Slaton police say unreliable radios spark safety concerns
LUBBOCK, TX (KCBD) - Police officers in Slaton said they thought they were taking a step to increase safety and communication in their community, but the upgrade they made has left them vulnerable.
The Slaton Police Department and Slaton ISD Police Department tell KCBD that in 2017, they learned they were the only ones in Lubbock County still using older radios.
Officers said in order to communicate with the Lubbock County Sheriff’s Office and other police departments in the county, they needed to switch to newer radios known as 800 MHz radios.
However, once they made the switch, they realized a portion of Slaton is in a dead zone, where the radios just won’t work.
Officer said they have intermittent service at best.
Sometimes their radios will work on one side of the school or street, and then they will take a few steps and have no service, which creates a major safety concern when officers are needing to get in touch with each other or dispatch and the call never goes through.
Two years after installing those radios, they are still actively looking for a solution.
“My heart and my stomach sank,” said Slaton ISD Superintendent Julee Becker.
Becker found out about the radio problem as thousands of people filed into Slaton’s high school gymnasium for graduation.
“With this age of mass shootings, and all of the things that weigh heavy on us all of the time. We preach every day that communication is our number one safety tool,” Becker said.
However, she learned the new safety tool they had invested in had dead zones all over the community, including inside and outside of schools.
“We established a police force and we have hardened our schools, but none of that is going to matter if when something happens, we can’t talk to one another,” Becker said.
She said officers ended up relying on their cell phones, something they continue to do.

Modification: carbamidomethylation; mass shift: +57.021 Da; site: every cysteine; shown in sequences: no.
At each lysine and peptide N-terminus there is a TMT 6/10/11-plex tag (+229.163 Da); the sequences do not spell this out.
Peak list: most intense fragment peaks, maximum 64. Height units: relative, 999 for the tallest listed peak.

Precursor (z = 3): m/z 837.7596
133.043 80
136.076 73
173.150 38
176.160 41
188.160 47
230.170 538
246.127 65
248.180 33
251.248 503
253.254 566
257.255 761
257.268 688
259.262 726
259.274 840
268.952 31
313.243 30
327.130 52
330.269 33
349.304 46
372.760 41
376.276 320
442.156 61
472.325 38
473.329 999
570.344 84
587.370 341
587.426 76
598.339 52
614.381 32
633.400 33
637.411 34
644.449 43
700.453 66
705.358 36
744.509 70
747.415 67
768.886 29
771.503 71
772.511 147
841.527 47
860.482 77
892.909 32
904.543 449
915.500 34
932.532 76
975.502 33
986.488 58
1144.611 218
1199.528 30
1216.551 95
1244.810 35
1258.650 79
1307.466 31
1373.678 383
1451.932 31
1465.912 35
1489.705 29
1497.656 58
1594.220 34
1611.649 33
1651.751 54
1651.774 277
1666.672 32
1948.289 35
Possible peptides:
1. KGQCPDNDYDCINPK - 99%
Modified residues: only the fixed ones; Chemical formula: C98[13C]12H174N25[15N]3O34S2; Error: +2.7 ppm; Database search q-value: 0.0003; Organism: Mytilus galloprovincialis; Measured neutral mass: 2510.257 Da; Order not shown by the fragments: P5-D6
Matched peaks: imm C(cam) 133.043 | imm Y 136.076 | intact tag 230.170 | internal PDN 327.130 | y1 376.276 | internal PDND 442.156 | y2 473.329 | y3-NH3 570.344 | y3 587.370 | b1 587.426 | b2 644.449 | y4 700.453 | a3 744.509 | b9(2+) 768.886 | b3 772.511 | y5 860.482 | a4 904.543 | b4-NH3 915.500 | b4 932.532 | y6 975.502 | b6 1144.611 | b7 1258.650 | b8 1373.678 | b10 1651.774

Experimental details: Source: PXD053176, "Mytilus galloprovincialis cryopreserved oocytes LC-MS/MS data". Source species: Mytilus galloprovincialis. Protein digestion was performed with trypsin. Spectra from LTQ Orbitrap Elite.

“We have ways to communicate, just not with 800 radios or Lubbock County or with each other in some parts of our community,” Becker said.
Slaton ISD Chief of Police James Williams said his radio is the most important tool on his belt.
“A police officer uses their radio 100 times more than they would ever use their weapon,” Williams said.
In January 2019, Williams said his officers assisted Slaton P.D. on a call in a dead zone.
“We had a person that barricaded himself in a house near one of my schools. We asked for the help from the Lubbock County SWAT team, which was able to come out and assist and unfortunately on our channel, we couldn’t communicate,” Williams said.
Williams said there have been incidents where they have called for backup on their 800 MHz radios, but the call never went through.
“One of my other officers had to take somebody to the ground as well as myself attempting to make an arrest on another individual; she started assaulting me. So, we started to key up asking for more officers; we were outnumbered,” Williams said. “Nobody ever heard us calling for help.”
“When you have to use a cell phone or a different handheld radio, you are in a compromised position. The perpetrator is not going to stop when you say, ‘Can you hold on a second? I need to make a phone call to my partner over there.’ That is deeply concerning,” Becker said.
The KCBD Investigates Team has looked into possible solutions to the radio issues.
The city may need a tower, which can run about half a million dollars.
The schools may need to install antennas to have better reception.
Becker said she estimates those antennas costing about $60,000.
The officers in Slaton may need to switch to another radio.
We spoke with County Commissioner Jason Corley who said ultimately, a study may need to be done to determine which is the best and most cost efficient option.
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